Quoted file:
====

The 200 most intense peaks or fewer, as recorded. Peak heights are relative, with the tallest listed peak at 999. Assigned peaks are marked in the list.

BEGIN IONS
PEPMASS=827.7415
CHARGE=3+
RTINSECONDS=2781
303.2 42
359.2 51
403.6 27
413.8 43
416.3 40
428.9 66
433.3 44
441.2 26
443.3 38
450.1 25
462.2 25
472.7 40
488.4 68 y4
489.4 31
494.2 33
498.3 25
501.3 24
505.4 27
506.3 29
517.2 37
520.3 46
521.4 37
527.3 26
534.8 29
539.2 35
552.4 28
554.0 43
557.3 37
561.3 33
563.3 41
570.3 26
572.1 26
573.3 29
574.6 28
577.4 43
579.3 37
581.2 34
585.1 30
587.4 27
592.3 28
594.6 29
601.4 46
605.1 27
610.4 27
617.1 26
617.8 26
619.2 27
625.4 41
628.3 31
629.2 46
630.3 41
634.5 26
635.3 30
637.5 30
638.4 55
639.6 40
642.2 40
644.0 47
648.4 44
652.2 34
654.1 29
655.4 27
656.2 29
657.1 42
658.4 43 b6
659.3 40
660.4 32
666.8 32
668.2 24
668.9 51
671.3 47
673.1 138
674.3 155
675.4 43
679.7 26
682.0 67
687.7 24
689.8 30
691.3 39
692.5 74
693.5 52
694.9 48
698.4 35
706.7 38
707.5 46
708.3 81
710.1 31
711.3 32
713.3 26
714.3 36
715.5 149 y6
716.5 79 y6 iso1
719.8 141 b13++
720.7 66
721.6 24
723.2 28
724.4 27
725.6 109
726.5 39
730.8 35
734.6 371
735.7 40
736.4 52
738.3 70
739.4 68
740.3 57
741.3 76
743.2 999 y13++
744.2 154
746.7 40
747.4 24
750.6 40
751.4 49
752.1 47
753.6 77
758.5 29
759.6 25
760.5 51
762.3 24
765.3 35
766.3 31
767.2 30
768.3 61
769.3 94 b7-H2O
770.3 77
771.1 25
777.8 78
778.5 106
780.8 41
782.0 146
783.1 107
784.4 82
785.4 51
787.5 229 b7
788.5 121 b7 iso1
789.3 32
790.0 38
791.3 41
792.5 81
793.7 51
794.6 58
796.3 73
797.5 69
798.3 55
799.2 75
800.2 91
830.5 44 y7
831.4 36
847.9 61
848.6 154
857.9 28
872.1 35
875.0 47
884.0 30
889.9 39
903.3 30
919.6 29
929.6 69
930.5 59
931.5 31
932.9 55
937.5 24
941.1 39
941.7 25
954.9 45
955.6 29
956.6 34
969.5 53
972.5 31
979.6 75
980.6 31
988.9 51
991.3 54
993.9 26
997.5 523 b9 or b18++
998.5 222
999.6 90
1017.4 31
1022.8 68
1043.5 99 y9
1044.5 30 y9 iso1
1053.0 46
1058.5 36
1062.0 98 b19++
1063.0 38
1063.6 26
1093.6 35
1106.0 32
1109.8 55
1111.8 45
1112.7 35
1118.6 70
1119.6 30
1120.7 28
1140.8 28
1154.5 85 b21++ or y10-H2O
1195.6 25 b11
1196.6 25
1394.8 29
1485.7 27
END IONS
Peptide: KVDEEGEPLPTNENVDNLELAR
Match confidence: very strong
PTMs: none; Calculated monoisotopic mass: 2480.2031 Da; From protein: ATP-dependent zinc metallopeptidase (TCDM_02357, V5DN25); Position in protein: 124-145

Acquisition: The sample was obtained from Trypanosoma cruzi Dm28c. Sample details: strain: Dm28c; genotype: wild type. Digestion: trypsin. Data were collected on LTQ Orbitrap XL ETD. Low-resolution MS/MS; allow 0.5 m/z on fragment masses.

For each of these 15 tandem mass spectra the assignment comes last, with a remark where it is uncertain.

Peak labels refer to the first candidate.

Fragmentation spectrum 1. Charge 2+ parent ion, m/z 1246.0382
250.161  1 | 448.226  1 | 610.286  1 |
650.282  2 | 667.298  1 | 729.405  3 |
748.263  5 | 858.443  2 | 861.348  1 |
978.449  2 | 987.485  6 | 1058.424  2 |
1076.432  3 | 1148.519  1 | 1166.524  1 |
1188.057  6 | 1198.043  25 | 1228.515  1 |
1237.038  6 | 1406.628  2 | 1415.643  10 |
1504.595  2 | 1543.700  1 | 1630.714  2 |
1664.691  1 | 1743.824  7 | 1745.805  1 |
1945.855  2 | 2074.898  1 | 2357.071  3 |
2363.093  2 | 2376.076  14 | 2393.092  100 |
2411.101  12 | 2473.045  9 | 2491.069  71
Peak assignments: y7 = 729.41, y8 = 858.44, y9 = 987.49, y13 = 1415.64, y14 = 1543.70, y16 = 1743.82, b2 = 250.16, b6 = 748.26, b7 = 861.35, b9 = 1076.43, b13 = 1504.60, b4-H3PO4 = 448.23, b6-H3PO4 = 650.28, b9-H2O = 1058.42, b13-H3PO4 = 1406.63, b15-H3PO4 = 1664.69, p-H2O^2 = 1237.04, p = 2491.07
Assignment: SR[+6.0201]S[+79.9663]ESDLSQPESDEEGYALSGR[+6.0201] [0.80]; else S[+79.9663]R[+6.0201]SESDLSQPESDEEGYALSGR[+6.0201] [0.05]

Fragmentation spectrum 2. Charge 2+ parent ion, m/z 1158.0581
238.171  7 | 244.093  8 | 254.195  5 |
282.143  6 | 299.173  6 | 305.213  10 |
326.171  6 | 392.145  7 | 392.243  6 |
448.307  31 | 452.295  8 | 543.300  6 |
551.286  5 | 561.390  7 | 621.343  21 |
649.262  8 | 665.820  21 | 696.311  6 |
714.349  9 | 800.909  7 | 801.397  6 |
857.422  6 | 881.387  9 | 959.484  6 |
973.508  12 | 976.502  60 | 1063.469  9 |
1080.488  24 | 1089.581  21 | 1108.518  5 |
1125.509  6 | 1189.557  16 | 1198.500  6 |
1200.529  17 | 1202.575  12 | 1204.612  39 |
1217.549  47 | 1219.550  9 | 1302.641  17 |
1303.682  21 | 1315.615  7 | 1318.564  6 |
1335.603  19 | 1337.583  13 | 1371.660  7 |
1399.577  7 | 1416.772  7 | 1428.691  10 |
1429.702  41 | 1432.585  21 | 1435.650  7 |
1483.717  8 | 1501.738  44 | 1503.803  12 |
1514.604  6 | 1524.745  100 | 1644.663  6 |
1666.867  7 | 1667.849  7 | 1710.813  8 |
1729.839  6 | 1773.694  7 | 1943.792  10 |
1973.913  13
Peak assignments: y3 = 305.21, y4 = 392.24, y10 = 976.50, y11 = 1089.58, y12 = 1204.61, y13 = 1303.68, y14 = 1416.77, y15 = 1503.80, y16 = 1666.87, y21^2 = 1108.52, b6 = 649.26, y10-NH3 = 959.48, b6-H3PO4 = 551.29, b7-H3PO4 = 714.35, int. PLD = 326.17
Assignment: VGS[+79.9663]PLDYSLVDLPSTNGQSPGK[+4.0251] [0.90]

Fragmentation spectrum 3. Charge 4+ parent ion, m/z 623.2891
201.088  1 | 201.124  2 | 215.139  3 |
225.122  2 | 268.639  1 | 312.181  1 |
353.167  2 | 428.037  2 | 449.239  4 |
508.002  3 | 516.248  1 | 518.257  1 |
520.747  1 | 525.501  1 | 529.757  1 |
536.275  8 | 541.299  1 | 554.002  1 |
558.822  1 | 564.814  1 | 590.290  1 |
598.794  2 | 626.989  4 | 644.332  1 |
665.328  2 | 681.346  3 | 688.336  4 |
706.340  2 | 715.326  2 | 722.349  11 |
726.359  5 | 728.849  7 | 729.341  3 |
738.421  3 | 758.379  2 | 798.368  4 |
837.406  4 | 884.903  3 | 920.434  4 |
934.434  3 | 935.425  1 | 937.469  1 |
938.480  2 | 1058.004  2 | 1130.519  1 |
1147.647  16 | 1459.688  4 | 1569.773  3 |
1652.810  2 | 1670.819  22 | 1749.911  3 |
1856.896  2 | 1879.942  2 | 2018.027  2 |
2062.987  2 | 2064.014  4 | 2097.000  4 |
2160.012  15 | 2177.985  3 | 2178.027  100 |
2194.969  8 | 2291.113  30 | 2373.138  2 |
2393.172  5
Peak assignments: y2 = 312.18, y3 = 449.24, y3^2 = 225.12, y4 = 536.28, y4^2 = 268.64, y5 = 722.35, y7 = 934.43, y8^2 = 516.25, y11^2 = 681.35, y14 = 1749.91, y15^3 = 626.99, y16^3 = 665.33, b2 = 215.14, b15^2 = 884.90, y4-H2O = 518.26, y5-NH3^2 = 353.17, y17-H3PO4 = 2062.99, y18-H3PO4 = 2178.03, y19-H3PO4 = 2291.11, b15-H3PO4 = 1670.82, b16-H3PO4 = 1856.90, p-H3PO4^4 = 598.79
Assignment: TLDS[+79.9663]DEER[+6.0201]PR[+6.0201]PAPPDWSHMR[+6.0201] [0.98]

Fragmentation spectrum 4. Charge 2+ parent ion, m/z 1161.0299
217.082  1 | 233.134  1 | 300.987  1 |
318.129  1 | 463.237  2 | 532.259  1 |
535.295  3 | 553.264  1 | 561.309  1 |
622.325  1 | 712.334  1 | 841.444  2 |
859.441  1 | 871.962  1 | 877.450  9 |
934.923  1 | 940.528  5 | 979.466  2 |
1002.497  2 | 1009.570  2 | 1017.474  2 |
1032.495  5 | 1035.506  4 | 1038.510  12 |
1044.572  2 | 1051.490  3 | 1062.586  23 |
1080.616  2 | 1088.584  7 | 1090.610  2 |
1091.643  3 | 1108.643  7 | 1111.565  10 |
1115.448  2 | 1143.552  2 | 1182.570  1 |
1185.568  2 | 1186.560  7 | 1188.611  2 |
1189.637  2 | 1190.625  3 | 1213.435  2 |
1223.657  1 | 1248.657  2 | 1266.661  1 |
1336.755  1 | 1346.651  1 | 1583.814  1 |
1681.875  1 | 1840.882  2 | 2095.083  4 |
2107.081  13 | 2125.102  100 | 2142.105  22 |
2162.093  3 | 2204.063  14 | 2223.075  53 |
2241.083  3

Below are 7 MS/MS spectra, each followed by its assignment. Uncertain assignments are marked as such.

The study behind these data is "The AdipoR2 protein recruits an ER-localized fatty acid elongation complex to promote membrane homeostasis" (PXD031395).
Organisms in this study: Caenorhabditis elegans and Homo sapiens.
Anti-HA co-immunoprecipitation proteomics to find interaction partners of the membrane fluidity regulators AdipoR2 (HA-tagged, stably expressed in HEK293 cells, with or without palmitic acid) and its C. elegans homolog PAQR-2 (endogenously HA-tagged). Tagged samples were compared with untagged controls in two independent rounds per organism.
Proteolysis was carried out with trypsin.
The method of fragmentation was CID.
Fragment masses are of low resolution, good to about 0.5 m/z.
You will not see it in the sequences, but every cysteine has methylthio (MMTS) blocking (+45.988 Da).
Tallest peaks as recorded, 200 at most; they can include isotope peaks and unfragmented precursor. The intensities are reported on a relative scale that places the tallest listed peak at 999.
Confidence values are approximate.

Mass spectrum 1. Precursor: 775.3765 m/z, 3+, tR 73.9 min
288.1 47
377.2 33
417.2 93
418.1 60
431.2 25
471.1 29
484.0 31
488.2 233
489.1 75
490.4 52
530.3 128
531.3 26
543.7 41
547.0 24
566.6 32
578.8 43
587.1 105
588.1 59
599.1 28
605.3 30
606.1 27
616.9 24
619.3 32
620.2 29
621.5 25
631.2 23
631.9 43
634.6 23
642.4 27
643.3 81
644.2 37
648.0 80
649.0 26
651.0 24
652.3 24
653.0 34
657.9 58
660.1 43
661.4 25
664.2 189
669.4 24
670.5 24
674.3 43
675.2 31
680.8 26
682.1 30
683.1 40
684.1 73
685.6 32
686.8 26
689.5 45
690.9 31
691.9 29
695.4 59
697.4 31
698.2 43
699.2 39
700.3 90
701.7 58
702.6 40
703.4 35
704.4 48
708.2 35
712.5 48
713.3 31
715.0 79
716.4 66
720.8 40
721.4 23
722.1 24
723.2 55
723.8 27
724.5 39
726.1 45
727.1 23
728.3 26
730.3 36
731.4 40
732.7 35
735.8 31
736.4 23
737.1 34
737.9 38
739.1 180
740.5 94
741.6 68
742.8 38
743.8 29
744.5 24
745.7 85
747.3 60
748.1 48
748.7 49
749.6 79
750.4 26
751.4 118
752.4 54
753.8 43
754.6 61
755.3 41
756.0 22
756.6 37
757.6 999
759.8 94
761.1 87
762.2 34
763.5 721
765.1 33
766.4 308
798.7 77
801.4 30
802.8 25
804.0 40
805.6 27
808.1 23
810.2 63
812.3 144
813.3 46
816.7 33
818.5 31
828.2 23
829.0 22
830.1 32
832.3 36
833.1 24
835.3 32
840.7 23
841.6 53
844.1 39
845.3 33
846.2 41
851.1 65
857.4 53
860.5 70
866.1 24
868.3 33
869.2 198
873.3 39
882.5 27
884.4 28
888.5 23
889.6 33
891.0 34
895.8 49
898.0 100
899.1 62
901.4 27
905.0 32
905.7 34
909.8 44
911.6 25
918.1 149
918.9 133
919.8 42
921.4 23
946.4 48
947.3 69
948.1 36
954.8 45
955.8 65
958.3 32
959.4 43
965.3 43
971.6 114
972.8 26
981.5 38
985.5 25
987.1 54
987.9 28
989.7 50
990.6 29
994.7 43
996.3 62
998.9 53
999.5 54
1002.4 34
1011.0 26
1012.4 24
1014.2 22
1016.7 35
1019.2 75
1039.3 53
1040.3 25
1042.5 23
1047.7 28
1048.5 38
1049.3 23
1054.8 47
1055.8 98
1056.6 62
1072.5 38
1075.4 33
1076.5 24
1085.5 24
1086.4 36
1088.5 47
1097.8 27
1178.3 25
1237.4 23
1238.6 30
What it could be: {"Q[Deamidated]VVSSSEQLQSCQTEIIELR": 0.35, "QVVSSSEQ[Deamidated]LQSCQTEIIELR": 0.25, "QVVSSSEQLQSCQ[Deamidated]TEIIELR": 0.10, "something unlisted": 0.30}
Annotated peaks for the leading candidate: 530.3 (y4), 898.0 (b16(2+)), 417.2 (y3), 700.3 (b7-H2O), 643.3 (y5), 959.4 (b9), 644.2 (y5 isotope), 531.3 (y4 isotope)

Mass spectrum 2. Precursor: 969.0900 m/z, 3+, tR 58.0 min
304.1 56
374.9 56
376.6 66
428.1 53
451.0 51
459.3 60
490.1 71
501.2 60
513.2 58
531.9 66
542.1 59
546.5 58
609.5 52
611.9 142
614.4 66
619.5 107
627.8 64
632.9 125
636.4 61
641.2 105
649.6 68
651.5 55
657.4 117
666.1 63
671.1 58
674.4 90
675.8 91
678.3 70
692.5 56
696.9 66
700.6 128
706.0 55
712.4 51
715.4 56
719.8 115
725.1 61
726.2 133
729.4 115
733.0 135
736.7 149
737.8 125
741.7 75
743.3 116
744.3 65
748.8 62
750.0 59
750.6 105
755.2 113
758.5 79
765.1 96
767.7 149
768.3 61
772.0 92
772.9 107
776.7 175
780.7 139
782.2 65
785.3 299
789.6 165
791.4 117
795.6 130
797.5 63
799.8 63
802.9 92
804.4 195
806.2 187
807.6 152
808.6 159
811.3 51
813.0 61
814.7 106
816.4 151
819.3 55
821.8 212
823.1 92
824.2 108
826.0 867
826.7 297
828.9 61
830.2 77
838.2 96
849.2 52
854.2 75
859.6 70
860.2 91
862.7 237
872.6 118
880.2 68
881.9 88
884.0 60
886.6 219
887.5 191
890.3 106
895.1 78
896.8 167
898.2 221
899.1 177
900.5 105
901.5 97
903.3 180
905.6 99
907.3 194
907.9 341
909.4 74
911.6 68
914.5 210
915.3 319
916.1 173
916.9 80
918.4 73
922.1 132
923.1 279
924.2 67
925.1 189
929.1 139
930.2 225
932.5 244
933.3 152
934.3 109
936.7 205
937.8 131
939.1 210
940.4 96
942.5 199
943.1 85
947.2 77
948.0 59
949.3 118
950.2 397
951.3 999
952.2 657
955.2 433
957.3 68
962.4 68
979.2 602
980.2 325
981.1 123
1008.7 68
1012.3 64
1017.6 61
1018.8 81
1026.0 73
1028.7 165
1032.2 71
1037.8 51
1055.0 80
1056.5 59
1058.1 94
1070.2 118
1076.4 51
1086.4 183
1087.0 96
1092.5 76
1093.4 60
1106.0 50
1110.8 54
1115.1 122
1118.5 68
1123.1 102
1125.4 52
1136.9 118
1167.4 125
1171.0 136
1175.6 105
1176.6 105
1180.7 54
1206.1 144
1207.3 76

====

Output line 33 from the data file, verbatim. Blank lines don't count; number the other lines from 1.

557.3 37